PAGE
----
The Solution. Apple just comes up with another name for the IPhone and sells the IPhone under that name in Mexico.


about a month and a half ago

Robots and Irradiated Parasites Enlisted In the Fight Against Malaria

marciot Why not use the mosquitoes as the delivery vector? (84 comments)

Hum, I wonder why they don't just have the mosquitoes with the weakened parasites bite people. Seems like a lot of work to dissect mosquitoes, concentrate the vaccine, deliver it to doctors, put it in a syringe and inject it. Just ship the mosquitoes to where they are needed, put them in a box, and have people who need immunity stick their arms in the box.

about 2 months ago

UK Ballistics Scientists: 3D-Printed Guns Are 'of No Use To Anyone'

marciot So what's the problem? (490 comments)

"'without additional expertise and the right type of ammunition, anyone attempting to fire one would probably maim or even kill themselves"

Maybe it's time start handing out free 3D printers to criminals.

about 2 months ago



WiFi Interference: Beyond the Obvious

marciot marciot writes  |  more than 5 years ago

marciot (598356) writes "I live in a condominium where I get interference from my neighbors' wifi. I understand that 1, 6 and 11 are the only non-overlapping wifi channels, but how does this translate into real-life best practices?
  • When you must overlap, is there a "good" way to do it? With nine access points, for example, is it better to have three APs each on channels 1, 6 and 11, so that each completely overlaps with only two others. Or is it best to distribute those APs across nine channels such that they only partially overlaps others (but potentially overlap more APs in total)?
  • Do use patterns affect interference? For example, is it best to overlap a channel with multiple APs that rarely transfer data, or to share a channel with one person who downloads torrents 24/7?
  • Does maximum data rate affect interference or robustness to interference? I found out by accident that setting my access point to "802.11b only" mode appeared to give me a vastly more reliable connection that leaving it in "mixed 802.11b/g". Is this a fluke or does transmitting at 10 Mbps, when everyone else is using 54 Mbps (for their 3 Mbps DSL pipes!), give you a true advantage?

A Look Back at Kurzweil's Predictions for 2009

marciot marciot writes  |  more than 5 years ago

marciot (598356) writes "An interesting look at Ray Kurzweil's predictions for 2009, from a decade ago. He was dead on in predicting the ubiquity of portable computers, wireless, the emergency of "digital" objects, and the rise of privacy concerns. He was a little optimistic in certain areas, predicting the demise of rotating storage and the ubiquity of digital paper a bit earlier than it appears it will actually happen. As it comes to human-computer speech interfaces, thought, he seems to be way off."
Link to Original Source

TV Dinner Tray Recycling

marciot marciot writes  |  more than 5 years ago

marciot (598356) writes "I have no shame to admit that as a non-cooking single male, my diet consists mostly of canned soup and prepackaged frozen foods. One side-effect of this is that I've become very aware and concerned by the waste I generate every week, which is almost exclusively paperboard boxes and cans, which are accepted for recycling in my municipality, platic wrap and TV dinner trays, which are not. Recently I came across a press release from ConAgra Foods regarding their transition to post-consumer recycled plastics in their Banquet, Healthy Choice and Marie Callender's products, which to me is excellent and very welcome news. Yet I am surprised by this move, since I expected only a minority of consumers would worry about this particular aspect of TV dinner consumption, and that the incentives for a company to make such a move would be minor. Yet they have done so. Which prompts me to ask: is the environment among the first things that come to your mind when you contemplate the choice about whether to consume "convenience" foods or not. What do you think?"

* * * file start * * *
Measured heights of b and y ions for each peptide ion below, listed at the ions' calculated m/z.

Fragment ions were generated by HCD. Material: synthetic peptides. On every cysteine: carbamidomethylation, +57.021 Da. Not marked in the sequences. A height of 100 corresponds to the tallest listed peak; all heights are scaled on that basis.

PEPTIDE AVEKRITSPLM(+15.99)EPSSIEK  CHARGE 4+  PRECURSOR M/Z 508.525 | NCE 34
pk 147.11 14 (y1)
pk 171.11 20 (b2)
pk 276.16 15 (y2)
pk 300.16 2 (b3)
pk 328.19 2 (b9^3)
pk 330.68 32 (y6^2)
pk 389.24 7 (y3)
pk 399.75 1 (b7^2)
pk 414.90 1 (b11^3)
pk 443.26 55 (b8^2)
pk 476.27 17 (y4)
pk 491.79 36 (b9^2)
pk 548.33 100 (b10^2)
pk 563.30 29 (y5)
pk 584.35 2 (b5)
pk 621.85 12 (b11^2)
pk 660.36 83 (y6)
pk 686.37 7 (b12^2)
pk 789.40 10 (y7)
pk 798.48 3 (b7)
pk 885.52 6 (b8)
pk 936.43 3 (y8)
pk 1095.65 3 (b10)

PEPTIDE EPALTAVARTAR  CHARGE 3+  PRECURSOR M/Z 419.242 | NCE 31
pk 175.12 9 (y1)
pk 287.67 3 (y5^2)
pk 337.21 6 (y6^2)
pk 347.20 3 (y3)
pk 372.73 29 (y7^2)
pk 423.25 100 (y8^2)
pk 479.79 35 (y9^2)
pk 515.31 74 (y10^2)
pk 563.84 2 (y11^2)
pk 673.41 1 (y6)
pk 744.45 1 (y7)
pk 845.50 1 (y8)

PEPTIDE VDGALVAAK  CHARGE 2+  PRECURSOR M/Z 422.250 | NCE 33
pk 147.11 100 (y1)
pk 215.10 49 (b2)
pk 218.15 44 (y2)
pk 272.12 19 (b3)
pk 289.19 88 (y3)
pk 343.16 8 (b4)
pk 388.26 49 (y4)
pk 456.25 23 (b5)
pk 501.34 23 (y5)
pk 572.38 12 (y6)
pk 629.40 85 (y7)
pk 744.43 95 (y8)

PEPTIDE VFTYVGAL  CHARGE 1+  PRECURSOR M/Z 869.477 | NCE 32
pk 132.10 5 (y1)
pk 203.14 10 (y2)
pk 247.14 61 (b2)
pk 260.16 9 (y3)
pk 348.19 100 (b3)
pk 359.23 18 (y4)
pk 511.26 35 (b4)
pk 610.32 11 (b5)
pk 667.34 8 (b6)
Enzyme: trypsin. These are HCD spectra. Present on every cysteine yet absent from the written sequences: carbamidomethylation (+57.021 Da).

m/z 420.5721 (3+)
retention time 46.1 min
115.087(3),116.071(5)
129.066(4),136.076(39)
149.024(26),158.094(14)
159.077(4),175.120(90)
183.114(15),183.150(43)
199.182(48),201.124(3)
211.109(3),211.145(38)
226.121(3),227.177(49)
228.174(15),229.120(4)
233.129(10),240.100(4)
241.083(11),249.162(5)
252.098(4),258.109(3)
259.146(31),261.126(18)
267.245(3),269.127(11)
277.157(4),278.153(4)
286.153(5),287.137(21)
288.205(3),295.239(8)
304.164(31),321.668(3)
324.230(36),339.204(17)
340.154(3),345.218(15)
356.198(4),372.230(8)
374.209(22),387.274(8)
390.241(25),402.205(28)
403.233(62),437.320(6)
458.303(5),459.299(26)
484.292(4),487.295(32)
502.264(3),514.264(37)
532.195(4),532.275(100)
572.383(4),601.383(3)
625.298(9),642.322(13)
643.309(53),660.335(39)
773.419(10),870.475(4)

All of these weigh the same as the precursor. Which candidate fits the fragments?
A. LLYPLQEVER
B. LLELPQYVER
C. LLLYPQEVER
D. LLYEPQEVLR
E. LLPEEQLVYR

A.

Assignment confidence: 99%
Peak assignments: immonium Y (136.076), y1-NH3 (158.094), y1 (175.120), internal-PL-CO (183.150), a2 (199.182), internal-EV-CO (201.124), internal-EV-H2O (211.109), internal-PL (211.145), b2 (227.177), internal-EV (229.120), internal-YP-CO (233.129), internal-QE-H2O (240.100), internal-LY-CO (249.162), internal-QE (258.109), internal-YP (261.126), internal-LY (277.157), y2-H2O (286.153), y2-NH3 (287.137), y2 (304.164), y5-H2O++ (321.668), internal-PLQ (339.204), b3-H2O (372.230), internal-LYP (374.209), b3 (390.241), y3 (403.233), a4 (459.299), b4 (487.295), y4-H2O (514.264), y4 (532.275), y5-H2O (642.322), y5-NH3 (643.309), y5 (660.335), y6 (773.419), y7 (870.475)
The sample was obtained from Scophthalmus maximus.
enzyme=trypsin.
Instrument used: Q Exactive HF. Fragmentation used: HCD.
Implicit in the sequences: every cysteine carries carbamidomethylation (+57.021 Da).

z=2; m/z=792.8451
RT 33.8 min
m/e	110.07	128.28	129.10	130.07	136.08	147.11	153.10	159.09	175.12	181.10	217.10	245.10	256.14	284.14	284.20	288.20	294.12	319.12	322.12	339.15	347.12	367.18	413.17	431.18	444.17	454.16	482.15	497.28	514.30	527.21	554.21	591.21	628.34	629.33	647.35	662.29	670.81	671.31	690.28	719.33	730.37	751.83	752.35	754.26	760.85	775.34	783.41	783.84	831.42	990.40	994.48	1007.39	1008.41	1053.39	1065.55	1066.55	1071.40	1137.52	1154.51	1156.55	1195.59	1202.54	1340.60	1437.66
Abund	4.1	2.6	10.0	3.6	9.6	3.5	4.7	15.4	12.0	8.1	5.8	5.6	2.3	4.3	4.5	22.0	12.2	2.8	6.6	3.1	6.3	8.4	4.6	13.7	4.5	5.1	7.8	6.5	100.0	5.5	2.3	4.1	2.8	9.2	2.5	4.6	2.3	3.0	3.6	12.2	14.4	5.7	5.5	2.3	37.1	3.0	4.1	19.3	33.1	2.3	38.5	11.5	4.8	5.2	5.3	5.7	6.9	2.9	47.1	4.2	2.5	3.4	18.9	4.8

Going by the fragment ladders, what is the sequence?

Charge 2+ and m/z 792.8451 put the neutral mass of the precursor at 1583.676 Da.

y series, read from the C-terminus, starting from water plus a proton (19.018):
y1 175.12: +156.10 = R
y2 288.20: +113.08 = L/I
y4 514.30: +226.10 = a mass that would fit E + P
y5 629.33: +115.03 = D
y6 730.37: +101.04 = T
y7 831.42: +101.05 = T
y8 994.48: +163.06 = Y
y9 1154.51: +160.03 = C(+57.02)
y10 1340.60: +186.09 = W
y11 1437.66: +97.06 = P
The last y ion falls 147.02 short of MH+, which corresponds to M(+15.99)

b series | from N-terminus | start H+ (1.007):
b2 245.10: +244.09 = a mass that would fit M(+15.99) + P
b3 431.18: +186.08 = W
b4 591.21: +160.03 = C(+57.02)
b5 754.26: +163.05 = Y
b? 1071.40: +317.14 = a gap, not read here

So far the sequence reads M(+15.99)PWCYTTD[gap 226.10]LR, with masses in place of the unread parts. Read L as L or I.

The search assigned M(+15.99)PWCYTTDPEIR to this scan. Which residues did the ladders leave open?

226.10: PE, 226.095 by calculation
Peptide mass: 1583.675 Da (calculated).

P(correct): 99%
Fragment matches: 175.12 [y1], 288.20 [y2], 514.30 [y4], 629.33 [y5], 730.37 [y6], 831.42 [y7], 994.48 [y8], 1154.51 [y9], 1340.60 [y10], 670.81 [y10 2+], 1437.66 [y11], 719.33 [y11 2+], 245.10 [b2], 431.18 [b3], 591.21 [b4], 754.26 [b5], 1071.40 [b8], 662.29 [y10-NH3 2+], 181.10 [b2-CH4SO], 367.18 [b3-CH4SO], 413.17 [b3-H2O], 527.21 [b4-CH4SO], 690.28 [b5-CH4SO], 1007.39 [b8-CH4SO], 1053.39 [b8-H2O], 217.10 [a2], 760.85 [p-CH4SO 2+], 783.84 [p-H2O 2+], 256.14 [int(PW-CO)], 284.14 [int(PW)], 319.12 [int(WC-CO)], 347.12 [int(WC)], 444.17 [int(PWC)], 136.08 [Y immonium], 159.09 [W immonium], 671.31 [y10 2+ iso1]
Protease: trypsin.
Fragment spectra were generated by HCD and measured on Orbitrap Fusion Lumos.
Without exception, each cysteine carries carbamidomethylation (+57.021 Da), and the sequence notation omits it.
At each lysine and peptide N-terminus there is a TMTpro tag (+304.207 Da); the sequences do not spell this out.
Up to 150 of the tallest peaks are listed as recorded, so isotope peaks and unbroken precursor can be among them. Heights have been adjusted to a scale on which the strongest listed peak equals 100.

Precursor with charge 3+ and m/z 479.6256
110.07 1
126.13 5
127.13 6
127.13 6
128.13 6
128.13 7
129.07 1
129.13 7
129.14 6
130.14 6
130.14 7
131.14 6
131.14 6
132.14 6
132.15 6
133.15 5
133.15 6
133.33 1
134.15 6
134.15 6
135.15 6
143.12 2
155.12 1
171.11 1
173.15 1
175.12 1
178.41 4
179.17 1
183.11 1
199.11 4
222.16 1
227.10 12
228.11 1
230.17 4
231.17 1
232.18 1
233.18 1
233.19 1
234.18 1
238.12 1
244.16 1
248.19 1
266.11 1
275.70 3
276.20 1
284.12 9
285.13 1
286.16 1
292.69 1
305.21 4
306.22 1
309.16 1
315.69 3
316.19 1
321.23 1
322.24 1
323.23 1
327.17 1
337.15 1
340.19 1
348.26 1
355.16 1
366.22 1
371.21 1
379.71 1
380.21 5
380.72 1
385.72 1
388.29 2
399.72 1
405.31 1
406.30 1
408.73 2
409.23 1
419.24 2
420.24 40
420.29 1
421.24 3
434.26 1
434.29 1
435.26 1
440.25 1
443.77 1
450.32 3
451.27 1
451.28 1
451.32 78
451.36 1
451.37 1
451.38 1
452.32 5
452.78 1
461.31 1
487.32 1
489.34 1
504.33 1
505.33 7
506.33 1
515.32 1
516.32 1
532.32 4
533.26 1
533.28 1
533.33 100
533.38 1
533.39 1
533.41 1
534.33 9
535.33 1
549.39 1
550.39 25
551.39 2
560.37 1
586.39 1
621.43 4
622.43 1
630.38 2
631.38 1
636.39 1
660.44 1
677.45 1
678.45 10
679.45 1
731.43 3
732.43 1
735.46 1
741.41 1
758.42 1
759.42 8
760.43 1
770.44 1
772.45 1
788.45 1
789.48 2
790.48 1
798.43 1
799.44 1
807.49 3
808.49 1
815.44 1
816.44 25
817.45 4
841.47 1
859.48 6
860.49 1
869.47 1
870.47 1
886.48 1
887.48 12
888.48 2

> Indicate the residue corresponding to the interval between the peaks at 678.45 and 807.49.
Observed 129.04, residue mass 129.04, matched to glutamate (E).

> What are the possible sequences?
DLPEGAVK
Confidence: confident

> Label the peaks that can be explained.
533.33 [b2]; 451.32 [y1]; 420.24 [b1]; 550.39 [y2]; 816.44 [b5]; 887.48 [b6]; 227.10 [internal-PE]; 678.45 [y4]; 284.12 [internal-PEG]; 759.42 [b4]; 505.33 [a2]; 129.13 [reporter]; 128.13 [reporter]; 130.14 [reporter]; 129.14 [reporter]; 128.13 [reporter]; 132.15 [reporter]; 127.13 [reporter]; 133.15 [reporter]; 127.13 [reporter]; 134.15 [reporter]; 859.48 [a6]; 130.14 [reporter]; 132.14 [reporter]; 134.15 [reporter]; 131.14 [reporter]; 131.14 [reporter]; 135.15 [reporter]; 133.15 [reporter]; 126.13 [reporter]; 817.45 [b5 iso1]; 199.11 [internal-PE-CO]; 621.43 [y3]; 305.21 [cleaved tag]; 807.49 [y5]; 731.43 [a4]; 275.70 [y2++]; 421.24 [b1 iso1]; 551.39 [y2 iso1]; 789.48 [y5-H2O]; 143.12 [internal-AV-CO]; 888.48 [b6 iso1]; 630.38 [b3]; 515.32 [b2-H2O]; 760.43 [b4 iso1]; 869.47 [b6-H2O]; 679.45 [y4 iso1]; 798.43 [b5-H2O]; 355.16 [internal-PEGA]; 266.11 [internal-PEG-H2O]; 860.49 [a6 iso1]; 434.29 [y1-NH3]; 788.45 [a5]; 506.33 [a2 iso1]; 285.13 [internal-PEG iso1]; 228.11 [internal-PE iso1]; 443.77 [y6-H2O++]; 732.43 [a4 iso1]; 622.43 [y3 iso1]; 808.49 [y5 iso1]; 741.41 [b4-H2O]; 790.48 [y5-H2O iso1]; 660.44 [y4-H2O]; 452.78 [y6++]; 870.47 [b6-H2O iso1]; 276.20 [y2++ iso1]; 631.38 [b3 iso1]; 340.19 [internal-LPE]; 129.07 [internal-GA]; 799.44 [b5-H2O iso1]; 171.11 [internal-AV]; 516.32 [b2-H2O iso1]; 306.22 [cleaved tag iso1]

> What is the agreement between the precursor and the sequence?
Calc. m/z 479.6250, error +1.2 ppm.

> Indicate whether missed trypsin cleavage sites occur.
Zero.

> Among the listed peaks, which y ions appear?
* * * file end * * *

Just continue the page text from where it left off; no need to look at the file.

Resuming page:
marciot marciot writes  |  more than 7 years ago

marciot writes "Having obtained a bachelor's degree in EE (and CS, which is now my field), I am disappointed that some basic aspects of electricity were glossed over in such a way that even today I wonder whether I really grasped the fundamentals. One particular aspect that bugs me is that electricity is presented as seemingly having two separate alter-egos. In the world of Van de Graff generators and doorknobs, electrons are content to flow from one charged object to another without care as to whether they will eventually find their way back. In the world of batteries and light bulbs, electricity, we are told, stubbornly refuses to flow unless there is a circuit which neatly forms a round trip. Well, which one is it? Lest you think the answer is simpler than it is, let me pose a question: suppose I have a AA cell and a quarter. Now, if I were to touch the quarter to the positive end, and then move it to the other end, and repeat this motion back and forth, would I eventually discharge the battery? One could say that I am confusing electrostatics with electrodynamics, but it seems to me that giving one phenomenon two different names and treating them separately only avoids a troubling question and keeps us from true understanding. Any thoughts?"